The D word: dyslexia

I never planned to write a post about dyslexia: I’ve no very direct experience or personal knowledge, and there seemed to be so many better-qualified organisations and people in the world. Then I met the inspiring Sally Gardner, severely dyslexic and acclaimed author, who fully deserves and will get a post of her own in the New Year, and she had so many wise and encouraging things to say that I thought they were well worth sharing.

Here’s an eye-opener, for anyone who has ever wondered what dyslexia feels like: Sally’s latest, compelling and troubling novel for young adults has a dyslexic hero. The brilliant Hotkey books have produced an enhanced e-edition in which the start of a chapter in print behaves as it does for various forms of dyslexia, with the text bunching and waving, words skipping and letters surreptitiously rearranging. See it here:

There are no definite figures for the number of people in the UK with some degree of dyslexia, but it’s generally thought to be around 5-15% of the population. For parents of struggling readers, it’s a frightening prospect: we’re well aware, these days, how much success at school, at work and even socially (think Facebook and Twitter) depends on reading skills. There is huge pressure to succeed with reading at a very early age, and difficulties are sometimes misread as warning signs. English is a horrendous language to learn how to read: the variations in spelling and pronunciation in written English put it far beyond Italian or Spanish, even German or Russian, and not far behind Korean, Japanese or Chinese. Little wonder that children ‘get’ reading at different stages: those who struggle, when their contemporaries seem well ahead, may yet have the capacity to catch up and surge when they are ready and given the chance.

The good news is that dyslexia is probably better understood and accepted these days than ever before – certainly better than during the many generations in which the condition wasn’t recognised, and struggling readers were condemned as stubborn or stupid, to be punished and all too easily written off. Schools now identify and support struggling readers, whether dyslexic or for other reasons, rather than shaming and caning them. Publishers, too, recognise and reach out to dyslexic or reluctant readers as never before. Head and shoulders above the rest, to my mind, is specialist Barrington Stoke, who have some 20 years’ experience in producing books specifically for struggling readers, and who make a point of commissioning short books from well-known authors (so that nobody can say “You can’t possibly read Eoin Colfer – Anthony Horowitz – Michael Morpurgo, he’s far too difficult for you”). They produce well-written, snappy, accessible books, printed in a highly readable font, well-spaced on cream paper (not white – the high contrast can aggravate reading problems), and have an excellent range of reading levels, interest levels and topics. Any library worth its salt should have a good selection.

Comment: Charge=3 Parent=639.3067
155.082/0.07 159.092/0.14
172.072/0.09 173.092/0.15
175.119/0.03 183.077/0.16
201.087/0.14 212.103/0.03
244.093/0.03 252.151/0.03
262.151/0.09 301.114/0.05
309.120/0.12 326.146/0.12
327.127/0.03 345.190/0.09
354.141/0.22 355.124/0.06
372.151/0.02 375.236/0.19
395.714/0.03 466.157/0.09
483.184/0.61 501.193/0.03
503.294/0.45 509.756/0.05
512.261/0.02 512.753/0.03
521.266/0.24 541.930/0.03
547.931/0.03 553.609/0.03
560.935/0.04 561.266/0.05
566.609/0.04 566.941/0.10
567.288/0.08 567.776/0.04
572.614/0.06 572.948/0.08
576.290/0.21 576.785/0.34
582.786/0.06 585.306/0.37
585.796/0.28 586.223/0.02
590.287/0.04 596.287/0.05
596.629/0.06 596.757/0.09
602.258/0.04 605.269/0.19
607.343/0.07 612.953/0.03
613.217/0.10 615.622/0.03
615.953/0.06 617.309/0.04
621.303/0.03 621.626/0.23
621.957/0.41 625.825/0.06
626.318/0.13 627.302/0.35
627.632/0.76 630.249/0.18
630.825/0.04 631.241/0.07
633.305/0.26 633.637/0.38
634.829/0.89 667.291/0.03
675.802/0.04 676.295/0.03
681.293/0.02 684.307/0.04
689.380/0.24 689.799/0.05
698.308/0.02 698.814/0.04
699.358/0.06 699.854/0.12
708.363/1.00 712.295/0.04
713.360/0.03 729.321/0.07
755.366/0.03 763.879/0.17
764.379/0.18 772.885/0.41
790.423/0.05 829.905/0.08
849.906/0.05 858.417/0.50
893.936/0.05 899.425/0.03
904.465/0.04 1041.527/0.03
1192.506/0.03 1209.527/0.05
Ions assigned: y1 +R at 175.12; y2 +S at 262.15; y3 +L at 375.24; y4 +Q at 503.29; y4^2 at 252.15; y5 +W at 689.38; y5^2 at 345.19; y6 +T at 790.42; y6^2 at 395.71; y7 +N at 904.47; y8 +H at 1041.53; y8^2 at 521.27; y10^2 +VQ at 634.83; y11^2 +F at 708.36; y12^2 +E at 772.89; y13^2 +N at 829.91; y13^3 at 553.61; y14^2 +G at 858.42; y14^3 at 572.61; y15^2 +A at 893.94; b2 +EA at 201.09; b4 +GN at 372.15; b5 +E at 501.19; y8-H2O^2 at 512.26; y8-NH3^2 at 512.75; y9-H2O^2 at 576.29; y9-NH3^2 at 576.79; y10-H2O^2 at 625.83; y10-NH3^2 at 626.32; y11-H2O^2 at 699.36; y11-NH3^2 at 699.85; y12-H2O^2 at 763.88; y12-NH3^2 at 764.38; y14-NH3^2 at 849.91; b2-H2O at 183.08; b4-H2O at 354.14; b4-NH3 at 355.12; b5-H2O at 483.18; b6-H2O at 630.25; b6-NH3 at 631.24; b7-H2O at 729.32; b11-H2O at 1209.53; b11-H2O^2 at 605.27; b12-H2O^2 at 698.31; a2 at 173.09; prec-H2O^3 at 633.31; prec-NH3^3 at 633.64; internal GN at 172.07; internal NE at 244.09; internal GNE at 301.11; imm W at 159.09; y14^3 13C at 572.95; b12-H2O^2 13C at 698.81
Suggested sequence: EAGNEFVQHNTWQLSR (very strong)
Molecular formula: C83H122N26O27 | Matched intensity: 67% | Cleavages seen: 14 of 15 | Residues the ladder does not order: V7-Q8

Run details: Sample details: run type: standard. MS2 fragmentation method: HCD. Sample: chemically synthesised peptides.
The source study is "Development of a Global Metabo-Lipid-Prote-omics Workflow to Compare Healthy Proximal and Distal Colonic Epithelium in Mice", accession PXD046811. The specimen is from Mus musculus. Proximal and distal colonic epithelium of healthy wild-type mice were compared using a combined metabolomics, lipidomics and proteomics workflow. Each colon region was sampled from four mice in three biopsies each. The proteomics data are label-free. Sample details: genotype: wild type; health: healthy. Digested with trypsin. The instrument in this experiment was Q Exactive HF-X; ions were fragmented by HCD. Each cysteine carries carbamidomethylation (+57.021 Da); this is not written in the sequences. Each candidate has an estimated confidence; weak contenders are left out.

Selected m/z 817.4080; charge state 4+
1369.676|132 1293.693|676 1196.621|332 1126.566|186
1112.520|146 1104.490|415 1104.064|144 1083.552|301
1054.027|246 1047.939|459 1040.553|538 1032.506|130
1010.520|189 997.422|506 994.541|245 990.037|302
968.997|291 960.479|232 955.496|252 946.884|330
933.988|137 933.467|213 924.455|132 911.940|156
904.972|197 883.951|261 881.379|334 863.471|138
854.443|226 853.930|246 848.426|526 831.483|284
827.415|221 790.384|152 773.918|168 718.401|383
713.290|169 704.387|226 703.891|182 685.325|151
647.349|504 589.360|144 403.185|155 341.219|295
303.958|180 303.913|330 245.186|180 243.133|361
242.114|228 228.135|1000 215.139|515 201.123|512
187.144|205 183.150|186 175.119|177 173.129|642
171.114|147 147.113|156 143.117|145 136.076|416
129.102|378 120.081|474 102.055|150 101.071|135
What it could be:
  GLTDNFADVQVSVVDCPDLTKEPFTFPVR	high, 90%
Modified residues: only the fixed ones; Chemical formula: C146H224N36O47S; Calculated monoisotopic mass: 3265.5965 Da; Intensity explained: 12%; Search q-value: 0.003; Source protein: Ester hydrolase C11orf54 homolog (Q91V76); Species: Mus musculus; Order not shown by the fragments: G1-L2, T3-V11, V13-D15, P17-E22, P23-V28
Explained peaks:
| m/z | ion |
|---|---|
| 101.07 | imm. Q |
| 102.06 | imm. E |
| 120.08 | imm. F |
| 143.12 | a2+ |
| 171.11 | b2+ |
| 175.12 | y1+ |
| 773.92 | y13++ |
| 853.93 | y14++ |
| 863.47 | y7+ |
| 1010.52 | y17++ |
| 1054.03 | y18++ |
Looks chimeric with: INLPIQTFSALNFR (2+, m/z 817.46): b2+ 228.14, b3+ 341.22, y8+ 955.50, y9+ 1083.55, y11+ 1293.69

Given my recent involvement in the school library, I asked Sally Gardner how to make sure we didn’t freeze out struggling readers. Her answer was “why-didn’t-we-think-of-that” obvious: audiobooks. Read Sally’s own books and you’ll soon see that this is someone with a rare ear for language: she is passionate about the plain fact that a struggling reader can hear and be inspired bygreat children’s literature just as well as anyone else. Again, most local libraries have a reasonable audiobook collection (although Hammersmith and Fulham, to their shame, now charge for audio loans to children; Kensington and Westminster don’t). As it happens, the day after meeting Sally I found myself at the NASEN Special Needs London resources exhibition where I discovered the brilliant Calibre audio library, a free postal library with a choice of over 1,400 audiobooks (CD or MP3) for children and young people with visual impairment or dyslexia. There is a one-off joining fee of £20, for which you get access to a huge range of books, a friendly, personal service – and responses like Will (8): “I can read the same books as my friends, so now I don’t miss out any more”, or Jamila (15): “Now I know what fun books can be, I work harder at reading print”. Find out more at AudioGo (formerly Chivers audiobooks and BBC Audio) also have a fantastic range including “Read and listen” titles with book and CD (Westminster libraries have a selection); closer to home, the Usborne Reading Programme includes a range of titles with listen-along and read-along CD.

There are many good sources of help and advice for parents and children with dyslexia or with broader concerns about difficulties with reading. The British Dyslexia Association is an effective campaigning organisation with a helpful FAQ page. for parents. The Helen Arkell Centre in Farnham, Surrey is another good source of advice and support, as well as tutoring and training. Book club Red House has some excellent advice for supporting both dyslexia and reluctant readers, and

The last and best word goes to Sally Gardner: “Dyslexia is a terrible word – most dyslexics can’t even spell it. I don’t feel it describes who I am or what I am at all… To all of you with dyslexia – don’t let it get you down. You were given a parcel wrapped together with masses of sticky Sellotape and many layers. By the time you’ve left school, most of your friends have managed to unwrap their parcels with ease, while you are still struggling with the Sellotape. It is a lucky dyslexic person who manages to unwrap their parcel before leaving school. But when you finally do, what’s in your parcel is priceless and worth more than you could ever imagine. Don’t give up.”


One comment

  1. louise wilson · · Reply

    Thank you Marie. Finally got round to finding and reading this. I will try the Calibre library.
    Where do you find the time!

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